Back in June, the Washington Post’s editorial board warned of a looming crisis in Haiti, and argued for a more “muscular” United States response. They wrote, “There is now a real prospect of full-blown anarchy, and resulting waves of boat people fleeing to safer shores. The United States, France, the United Nations, the OAS and other influential parties must act before that happens. Mr. Moïse must go, and be replaced in free and fair elections.” Since Jovenel Moise was assassinated, the Washington Post has continued to opine for an international intervention led by the United States, invoking once again the threat of “boat people.”
Former Ambassador James Foley, doing his best Rudyard Kipling impression, also lifted up the spectre of boat people in the Atlantic, opining, “Because of its geographic proximity as much as its unique dysfunction, Haiti has a way of forcing itself to the top of the U.S. national-security agenda. Should endemic chaos turn into complete anarchy, sending Haitians in large numbers onto rickety boats heading toward Florida, the pressure on Washington to do something will become irresistible.”
The use of the phrase “boat people” stands in a long line of racist imagery that Gregory Lee places under the broader framework of the “inundation” metaphor. Lee’s original research focused on the use of words like “flood,” “pouring in,” and “waves” in media accounts of Chinese immigration in the 19th century, arguing that the phrases became key to popular discourse in the build up to the Chinese Exclusion Acts. “Boat people” follows from the same linguistic pedigree, utilized to describe and dehumanize refugees from Vietnam and later Haiti.
In PRI’s The World, Jared Gayotte interviewed Lee: “It’s not a question of if it’s incorrect. It’s a question of how it reinforces an image of people, in this instance, immigrants or refugees, which can then be twisted and manipulated by people,” Lee says. “There is this whole set of words that just become banal and seem to be normal. We have to remember that it is a metaphor. People don’t flood, and people don’t flow. People migrate, they move, they arrive, they pass through, they travel.”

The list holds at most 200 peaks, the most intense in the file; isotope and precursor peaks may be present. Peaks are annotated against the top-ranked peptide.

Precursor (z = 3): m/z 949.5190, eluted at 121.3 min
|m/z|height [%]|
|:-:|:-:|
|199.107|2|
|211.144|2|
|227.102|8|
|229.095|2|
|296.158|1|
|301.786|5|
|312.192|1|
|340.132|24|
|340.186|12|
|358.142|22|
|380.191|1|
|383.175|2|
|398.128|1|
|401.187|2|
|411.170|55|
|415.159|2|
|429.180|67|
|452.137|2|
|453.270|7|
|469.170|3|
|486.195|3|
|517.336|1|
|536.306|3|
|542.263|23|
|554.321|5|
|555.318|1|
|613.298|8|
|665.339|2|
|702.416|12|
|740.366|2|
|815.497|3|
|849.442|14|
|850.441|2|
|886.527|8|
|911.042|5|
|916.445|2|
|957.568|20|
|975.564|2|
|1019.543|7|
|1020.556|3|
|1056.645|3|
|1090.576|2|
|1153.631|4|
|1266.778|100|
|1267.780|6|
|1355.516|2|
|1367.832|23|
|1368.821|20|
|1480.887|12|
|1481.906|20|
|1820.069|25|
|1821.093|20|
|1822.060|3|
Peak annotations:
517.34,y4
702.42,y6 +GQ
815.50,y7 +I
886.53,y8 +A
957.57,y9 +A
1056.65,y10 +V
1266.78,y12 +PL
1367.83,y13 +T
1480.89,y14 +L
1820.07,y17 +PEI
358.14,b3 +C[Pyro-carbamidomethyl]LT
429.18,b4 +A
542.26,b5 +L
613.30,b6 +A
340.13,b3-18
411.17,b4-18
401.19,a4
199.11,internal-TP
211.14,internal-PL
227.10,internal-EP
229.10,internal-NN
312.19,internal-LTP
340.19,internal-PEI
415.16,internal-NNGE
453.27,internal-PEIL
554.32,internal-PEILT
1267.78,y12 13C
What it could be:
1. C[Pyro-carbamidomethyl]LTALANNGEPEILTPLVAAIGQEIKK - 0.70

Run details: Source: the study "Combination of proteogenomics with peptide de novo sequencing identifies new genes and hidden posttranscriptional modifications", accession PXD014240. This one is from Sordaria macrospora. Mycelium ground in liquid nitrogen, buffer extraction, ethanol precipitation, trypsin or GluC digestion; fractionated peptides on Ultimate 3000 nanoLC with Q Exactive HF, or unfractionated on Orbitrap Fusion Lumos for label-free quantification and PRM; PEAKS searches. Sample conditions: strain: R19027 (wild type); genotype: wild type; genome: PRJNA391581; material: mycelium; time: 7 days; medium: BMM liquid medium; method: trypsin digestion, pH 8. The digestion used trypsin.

The fear of “boat people” coming in “waves” through the Florida Straights is a racist trope intended to scare people, especially policy makers. The Post editorial board understands what they are doing as they trumpet intervention into Haiti. To the extent it is effective, it follows from decades of immigration policies that treat Haitians as a containment problem.
Even if accuracy is not the point, it is worth noting that people are not leaving in the numbers these editorials want people to fear. Indeed, the number of Coast Guard interdictions of Haitians at sea has not increased this year. Even though Haiti has been in a political crisis, with a failing economy and increasing levels of violence since at least 2018, the number of Haitians interdicted at sea has actually declined. For example, according to Coast Guard News, 271 Haitian migrants were interdicted during the first 9 months or so of FY 2021 (between October 1, 2020 and June 10, 2021 - a rate that would lead to an estimated 360 arrested in FY 2021 if continued). This can be compared to 418 Haitians picked up during fiscal year 2020 and 932 in fiscal year 2019. Almost 40% (110) of the FY 2021 year-to-date total were interdicted on one boat halted by the Coast Guard in December of 2020.